Are you a stressed out university student? Try these walnuts – study

Science and Health

Are you a university student dealing with stress and anxiety? A new study proposes a solution: Walnuts.

According to a recent study published in the peer-reviewed academic journal Nutrients, eating just two ounces (56 gr.) of walnuts per day can have significant benefits for one’s mental health, especially against academic stress.

Led by researchers from the University of South Australia, the study presents its findings about stress relief at university.

The nutty professor? How can walnuts keep you less stressed?

As anyone in an academic environment can attest to, university can be particularly stressful. Whether due to high pressure and competitive atmosphere, difficult courses, heavy workloads, assignment deadlines or exams, the stress of university seems never ending – and that’s all without the stress of student loan debts.

Walnuts (credit: Wikimedia Commons)

The stress can compound and get worse, fueling depression and anxiety, which lead to memory loss and other psychiatric conditions.

With all that in mind, many university students are eager to find some ways of relieving stress – especially in place of using other substances to cope.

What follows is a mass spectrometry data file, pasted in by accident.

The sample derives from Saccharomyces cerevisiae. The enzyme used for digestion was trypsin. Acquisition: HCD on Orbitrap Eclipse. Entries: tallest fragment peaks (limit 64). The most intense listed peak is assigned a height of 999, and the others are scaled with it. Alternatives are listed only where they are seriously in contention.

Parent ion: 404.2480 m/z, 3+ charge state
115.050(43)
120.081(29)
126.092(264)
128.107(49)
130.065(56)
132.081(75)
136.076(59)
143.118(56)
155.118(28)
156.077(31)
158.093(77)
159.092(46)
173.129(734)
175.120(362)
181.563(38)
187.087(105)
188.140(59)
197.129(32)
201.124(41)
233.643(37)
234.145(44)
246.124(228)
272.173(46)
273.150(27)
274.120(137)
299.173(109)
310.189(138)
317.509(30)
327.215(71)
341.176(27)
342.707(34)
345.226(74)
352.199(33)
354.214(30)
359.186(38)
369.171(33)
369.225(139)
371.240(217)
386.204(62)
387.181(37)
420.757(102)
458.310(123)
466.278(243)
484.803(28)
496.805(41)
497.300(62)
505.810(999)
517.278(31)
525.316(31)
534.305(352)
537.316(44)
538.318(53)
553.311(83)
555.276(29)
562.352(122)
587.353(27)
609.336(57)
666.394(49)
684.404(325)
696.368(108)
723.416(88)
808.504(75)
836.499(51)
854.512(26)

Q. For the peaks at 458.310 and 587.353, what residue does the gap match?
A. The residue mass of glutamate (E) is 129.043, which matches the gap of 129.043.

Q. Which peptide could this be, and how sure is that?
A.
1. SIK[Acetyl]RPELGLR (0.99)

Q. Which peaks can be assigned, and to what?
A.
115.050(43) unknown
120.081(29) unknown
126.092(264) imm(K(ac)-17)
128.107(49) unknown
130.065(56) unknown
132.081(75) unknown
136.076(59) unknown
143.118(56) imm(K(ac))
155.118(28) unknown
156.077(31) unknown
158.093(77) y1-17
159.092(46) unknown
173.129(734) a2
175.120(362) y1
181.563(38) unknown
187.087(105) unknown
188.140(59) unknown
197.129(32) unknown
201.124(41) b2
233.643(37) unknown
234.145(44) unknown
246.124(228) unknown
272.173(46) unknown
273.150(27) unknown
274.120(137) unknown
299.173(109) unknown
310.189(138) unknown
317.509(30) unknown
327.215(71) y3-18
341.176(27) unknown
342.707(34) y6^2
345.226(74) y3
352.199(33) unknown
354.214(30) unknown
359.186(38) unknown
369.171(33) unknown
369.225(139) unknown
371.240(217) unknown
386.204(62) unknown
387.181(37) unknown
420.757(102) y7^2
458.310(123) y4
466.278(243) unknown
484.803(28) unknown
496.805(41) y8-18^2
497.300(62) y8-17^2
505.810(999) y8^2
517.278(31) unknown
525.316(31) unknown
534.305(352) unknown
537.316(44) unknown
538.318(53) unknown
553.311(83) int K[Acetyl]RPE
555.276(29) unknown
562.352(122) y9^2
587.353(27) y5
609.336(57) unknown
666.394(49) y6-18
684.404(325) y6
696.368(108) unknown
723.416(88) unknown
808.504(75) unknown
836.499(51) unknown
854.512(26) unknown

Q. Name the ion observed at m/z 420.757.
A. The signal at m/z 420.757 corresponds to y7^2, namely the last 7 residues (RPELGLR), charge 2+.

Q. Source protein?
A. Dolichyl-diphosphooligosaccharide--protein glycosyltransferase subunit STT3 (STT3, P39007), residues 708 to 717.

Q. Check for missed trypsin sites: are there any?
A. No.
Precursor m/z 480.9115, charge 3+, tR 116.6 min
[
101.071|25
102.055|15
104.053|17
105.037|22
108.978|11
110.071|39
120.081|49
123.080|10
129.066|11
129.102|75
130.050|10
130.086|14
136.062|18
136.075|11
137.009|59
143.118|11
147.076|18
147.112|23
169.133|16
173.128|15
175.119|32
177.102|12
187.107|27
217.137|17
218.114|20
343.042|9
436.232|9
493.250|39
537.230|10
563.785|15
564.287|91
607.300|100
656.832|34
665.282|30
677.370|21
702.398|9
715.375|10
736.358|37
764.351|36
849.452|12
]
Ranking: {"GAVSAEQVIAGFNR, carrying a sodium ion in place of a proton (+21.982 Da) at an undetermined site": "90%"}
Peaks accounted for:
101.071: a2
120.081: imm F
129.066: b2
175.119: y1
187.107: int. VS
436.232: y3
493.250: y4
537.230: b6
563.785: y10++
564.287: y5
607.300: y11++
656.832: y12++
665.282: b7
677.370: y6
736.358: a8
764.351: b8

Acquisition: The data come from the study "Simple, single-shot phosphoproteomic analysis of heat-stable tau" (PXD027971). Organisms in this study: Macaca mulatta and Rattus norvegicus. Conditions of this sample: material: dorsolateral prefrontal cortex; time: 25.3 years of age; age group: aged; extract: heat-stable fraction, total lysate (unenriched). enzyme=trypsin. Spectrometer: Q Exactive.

One possible solution, however, is nutrition-based. Changing your diet could help impact one’s gut microbiome, which in turn can impact the brain. This can help influence mood and mental health.

Nutrition-based solutions mean food. So why walnuts? 

Walnuts are already known to be healthy. With an abundance of healthy and helpful components such as vitamin E, melatonin and omega-3 fatty acids, among others, this nut has been thought to have beneficial effects on the brain. 

So with that in mind, it was time to test it. 

To figure this out, the researchers recruited several healthy male and female undergraduate students and were tasked with consuming walnuts, while also refraining from eating other nuts or fatty fish. Naturally, people with nut allergies were excluded.

The participants were then studied to see if this would have any benefit to mental health. This was assessed by having the participants provide blood, saliva and stool samples as well as filling out questionnaires on sleep habits, mental health, mood and so on.

So what were the results?

Ultimately, it was all positive. Participants who are walnuts saw reduced stress and improved sleep quality. 

Female students also saw improved diversity in gut bacteria, countering the negative effects of academic stress.

How did this happen?

Regarding preventing the negative consequences of academic stress, one possible explanation is the fact that walnuts raised protein and albumin levels, while also decreasing amylase levels.

Furthermore, the presence of melatonin may indicate that walnuts can improve sleep quality.

However, the study does have its limits. Chief among them is the fact that the COVID-19 pandemic interrupted the study. 

Despite this, the results are still promising, and adding one simple change to one’s diet may do wonders for the mental health of beleaguered university students.

More research is needed, though, to see if this solution works.